- Have Family Discussions About Easter
- Remember Holy Week Events & Services
You could read works of theology that might be on a Reading List or even practice listening to silence as a way to center oneself. Practicing centering prayer or mediation is a wonderful way to get in touch with your faith and the spirit of Easter.
Mark Your Calendar For Holy Week
A good way to prepare for Easter is to plan for attending your church’s Holy Week services. This isn’t just Palm Sunday and Resurrection Sunday, it also includes Maundy Thursday and Good Friday. It’s a good idea to mark those days on your calendar so you can schedule around them. Marking these days with worship alongside your church family will help make your Easter celebration all the more joyful.
Many Christians give up something for Lent and may fast in the days before Easter. Others add volunteering activities or service-oriented tasks that help others during Lent. Either way, Lent is an opportunity to focus on prayer, mindfulness, reflection, and service to others.
Families can spend devotional time together to help each other prepare for Easter. If you have young children, consider reading one part of the Holy Week story together each day. If you have older children, you can read through the Gospels during Lent. It’d be a fun challenge to see how much each person read by Easter.
How Creator Mundi Can Help
At Creator Mundi, we offer a wide selection of distinctive religious art and gifts. Incorporating our unique pieces into your Easter decorations and activities will inspire and encourage you. Browse our collection online or stop by our store in Denver today and see how Creator Mundi can help make Easter memorable. While you’re here, sign up for email updates and stay up to date on sales and new arrivals.
Joyce Rupp’s Reflection – February 2018
“Come to the root of the root of your Self.”~ Jalaluddin Rumi (Divani Shamsi Tabriz, #120)ComeEvery moment of every day the Holy One extends an open invitation to come closer, to enter further into an lasting relationship. Now is the time to shake off the interior and exterior clutter that prevents this communication and clear seeing, to release what causes us to stumble on the path of loving and blocks our ability to be our truest self. Now is the moment to accept the invitation to be more completely transformed into Christ-like virtues, to heed the summons by ceasing worthless endeavors and distracting trivialities that keep us from an in-depth way of living.to the rootSink into a quiet space for a restorative time each day. Anchor yourself there. Let your roots of faith be strengthened by a graced encounter with Enduring Love. Assimilate the wise insights and inspiring aspirations found in the soil of prayer. Receive this spiritual nourishment so your ability to be a conduit of genuine goodness does not topple over from weakness, like a tree with a failing root system.of the rootGo even deeper in relationship with the Beloved. Accept the storehouse of spiritual nutrients found in connection with this Primary Root. Allow the relationship to energize your life. Like a vigorous root feeding and keeping the tree flourishing, absorb the spiritually enlivening qualities found in the life and teachings of Jesus. Read a Gospel slowly. Let the life-giving messages you find there flow with dynamic energy into each part of your day.of your SelfThere, at the core of your being—the true Self where the divine and the human meet in undivided union—rest in the rootedness of a Love too large and unconditional to fully comprehend with the human mind. Set aside egoic demands, nursed grudges, endless discouragement, leftover regrets, and stale excuses. Receive this love with the intuitive heart. Become one with the Divine Root, a source of what best serves to restore the neglected and famished parts of the soul. Then go forth and exhale this Love like a healthily-rooted tree breathing oxygen into the lungs of creation.My hope for each of us in the coming liturgical season of Lent is that we will “return to the root of the root of the Self.”Abundant peace,Joyce Rupp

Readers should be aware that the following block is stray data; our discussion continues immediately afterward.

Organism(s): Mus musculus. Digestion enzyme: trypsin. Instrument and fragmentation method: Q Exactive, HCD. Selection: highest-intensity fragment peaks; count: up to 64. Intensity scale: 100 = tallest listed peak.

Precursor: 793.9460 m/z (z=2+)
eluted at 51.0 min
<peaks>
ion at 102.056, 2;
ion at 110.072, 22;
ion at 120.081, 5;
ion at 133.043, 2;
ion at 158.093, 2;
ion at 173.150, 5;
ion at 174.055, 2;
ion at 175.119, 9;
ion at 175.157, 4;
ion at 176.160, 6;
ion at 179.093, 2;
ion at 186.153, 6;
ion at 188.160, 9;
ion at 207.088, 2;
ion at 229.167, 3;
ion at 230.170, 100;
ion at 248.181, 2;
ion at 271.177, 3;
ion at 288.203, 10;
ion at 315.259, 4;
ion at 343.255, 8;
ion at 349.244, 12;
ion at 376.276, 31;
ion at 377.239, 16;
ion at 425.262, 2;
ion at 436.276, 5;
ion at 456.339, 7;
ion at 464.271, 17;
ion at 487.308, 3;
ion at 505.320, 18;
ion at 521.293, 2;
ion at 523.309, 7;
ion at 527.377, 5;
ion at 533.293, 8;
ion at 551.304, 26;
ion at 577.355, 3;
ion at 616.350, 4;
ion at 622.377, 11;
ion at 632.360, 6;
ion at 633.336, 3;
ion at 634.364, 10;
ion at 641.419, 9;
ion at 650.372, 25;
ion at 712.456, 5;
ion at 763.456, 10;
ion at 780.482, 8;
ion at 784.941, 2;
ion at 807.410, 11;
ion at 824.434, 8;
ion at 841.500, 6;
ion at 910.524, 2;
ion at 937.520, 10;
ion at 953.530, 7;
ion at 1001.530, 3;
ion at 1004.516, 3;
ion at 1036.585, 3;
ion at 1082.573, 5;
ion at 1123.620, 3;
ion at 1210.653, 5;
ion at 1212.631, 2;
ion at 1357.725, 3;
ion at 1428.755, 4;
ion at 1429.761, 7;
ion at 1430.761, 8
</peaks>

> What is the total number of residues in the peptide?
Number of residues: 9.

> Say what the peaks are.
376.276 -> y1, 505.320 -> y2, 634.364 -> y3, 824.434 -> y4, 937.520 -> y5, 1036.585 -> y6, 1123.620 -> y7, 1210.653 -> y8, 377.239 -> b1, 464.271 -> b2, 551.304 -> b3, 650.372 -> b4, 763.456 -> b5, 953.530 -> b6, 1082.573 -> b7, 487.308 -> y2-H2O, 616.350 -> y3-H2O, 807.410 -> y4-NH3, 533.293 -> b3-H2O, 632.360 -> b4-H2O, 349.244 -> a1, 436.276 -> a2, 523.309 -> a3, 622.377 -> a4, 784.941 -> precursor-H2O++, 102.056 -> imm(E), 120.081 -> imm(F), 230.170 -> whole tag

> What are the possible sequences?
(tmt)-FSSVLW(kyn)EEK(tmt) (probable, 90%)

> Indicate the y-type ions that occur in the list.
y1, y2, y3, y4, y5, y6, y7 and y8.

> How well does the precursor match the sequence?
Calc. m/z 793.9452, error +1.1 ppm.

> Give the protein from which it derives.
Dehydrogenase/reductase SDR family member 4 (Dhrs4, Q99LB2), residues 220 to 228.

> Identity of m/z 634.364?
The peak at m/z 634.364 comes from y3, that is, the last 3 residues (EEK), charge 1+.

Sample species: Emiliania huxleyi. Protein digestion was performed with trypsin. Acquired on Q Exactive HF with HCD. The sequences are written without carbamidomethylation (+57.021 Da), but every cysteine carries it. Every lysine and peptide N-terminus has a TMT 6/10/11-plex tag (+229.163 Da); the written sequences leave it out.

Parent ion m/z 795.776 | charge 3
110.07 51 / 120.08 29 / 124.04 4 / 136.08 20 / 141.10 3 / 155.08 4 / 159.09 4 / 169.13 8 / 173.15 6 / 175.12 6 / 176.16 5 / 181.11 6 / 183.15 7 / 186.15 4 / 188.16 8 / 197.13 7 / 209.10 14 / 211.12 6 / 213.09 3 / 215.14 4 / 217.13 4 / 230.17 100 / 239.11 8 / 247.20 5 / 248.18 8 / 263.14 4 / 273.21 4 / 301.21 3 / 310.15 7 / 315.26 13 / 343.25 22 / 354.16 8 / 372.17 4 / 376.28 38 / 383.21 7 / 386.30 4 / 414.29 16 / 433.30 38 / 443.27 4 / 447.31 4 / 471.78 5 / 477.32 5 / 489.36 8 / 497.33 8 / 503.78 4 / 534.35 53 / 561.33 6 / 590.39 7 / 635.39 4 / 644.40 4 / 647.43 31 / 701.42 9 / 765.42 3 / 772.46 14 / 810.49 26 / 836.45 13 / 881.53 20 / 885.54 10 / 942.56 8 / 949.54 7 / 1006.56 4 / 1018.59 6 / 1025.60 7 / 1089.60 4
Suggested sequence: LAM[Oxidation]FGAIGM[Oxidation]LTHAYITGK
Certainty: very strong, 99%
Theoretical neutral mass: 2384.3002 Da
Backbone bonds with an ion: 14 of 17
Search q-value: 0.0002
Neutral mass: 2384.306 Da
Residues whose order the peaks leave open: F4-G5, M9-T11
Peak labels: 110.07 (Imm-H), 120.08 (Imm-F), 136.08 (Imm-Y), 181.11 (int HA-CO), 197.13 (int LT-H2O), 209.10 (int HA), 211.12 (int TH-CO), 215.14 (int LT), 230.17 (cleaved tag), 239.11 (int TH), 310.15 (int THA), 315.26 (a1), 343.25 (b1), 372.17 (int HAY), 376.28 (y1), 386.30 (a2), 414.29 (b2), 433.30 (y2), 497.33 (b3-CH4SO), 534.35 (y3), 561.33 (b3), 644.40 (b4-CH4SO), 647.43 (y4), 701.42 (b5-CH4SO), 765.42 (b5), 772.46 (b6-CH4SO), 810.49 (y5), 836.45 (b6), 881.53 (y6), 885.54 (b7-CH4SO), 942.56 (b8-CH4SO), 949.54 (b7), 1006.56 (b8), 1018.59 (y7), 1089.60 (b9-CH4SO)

Ash Wednesday and Valentine’s Day fall on the same day this year. But it’s not a matter of celebrating one or the other. How about focusing on giving an extra portion of love to all those around you this Lent?
To say that I am made in the image of God
is to say that Love is the reason for my existence…
Love is my true identity…
Love is my true character.
Love is my name.
The Jesuit Post, by Colten Biro, SJ on Jan 23, 2018
With two simple questions, Google’s Arts and Culture App sparked a fascinating trend:
“Is your portrait in a museum?”